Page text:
Former prosecutors for the Watergate case has told a federal judge handling the Micheal Flynn case that he has the authority to sentence the former national security adviser to Donald Trump. According to the legal memos, the prosecutors argued that judge Emmet Sullivan has enough legal footing to reject the dismissal request for the case. The request to drop the case filed in the DC District Court has revealed varying details about the Micheal Flynn case.
Judge Sullivan, who is overseeing the case, has been rounding up people outside of the Justice Department to comment on the Trump administration's effort to dismiss the case. Five days after the Justice Department's request for the dismissal of the case Judge Sullivan made the announcement that third-party comments as the "friend of the court" briefs can be made in the case.
Micheal Flynn was removed from his position as the national security adviser three years ago after he lied about his contacts with Russia. This has also led to the latest battle of the US President against the former FBI leadership and the early investigations.
Comparison between the present situation to Watergate
The legal memos which were sent to court on Monday were published by CNN recorded what the former prosecutors of the Watergate scandal had to highlight about the Michael Flynn case. The 16 prosecutors argue that the judge has enough legal footing to reject the dismissal request and sentence Flynn, who had pleaded guilty for lying to the Federal Bureau of Investigation.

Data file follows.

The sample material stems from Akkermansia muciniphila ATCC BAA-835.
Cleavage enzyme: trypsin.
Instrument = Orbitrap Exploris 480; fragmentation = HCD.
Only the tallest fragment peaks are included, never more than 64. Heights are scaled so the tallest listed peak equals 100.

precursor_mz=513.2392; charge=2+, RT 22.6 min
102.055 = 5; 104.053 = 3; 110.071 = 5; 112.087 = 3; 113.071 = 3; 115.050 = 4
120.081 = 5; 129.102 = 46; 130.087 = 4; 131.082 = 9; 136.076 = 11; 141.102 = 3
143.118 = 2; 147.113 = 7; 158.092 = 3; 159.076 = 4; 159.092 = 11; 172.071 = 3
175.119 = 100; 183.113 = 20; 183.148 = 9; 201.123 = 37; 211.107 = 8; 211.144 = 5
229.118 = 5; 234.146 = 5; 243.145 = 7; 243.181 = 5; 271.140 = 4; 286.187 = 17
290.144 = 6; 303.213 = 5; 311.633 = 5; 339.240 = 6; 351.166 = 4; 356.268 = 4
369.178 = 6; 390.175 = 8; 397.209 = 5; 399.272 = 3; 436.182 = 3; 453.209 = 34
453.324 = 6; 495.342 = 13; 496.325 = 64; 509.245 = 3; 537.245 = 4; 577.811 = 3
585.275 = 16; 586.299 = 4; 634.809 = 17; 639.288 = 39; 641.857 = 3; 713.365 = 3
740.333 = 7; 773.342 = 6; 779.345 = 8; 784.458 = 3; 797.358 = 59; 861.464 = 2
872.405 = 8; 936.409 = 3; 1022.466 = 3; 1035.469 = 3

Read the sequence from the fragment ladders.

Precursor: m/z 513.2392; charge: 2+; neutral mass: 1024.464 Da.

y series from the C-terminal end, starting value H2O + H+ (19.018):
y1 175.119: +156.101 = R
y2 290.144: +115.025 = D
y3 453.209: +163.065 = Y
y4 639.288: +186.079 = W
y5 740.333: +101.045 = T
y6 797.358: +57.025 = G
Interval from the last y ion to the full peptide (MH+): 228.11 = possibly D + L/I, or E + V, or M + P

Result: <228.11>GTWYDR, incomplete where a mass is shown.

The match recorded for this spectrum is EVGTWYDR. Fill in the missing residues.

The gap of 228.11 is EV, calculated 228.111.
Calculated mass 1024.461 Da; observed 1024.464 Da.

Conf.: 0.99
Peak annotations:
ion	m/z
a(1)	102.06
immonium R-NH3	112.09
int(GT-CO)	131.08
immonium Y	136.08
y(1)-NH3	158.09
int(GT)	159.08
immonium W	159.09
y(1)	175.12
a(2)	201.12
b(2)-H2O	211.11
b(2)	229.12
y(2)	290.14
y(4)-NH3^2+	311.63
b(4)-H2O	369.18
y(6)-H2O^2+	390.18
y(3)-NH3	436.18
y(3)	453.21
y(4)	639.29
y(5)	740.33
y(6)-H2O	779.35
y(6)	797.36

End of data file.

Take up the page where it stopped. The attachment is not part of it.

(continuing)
The group of prosecutors who call themselves friends of the court or "amici" wrote to the judge that the incident has caused an "Attorney General and an honorable Deputy Attorney General resigned or were dismissed rather than obey the instructions of a self-interested President to frustrate the work of an independent Special Prosecutor."
The prosecutors also added that: "The parallels and the contrasts between the Watergate affair and the present situation now before this Court make manifest that Amici have a direct and substantial interest in the proper disposition of the pending Motion directed by the incumbent Attorney General to protect a close ally of the President."
The Justice Department requested judge Sullivan to drop the case almost a week ago in which they argued that Flynn should not have been interviewed. Judge Sullivan has also been requested by around 2,000 former employees of the Justice Department "to closely examine the Department's stated rationale for dismissing the charges."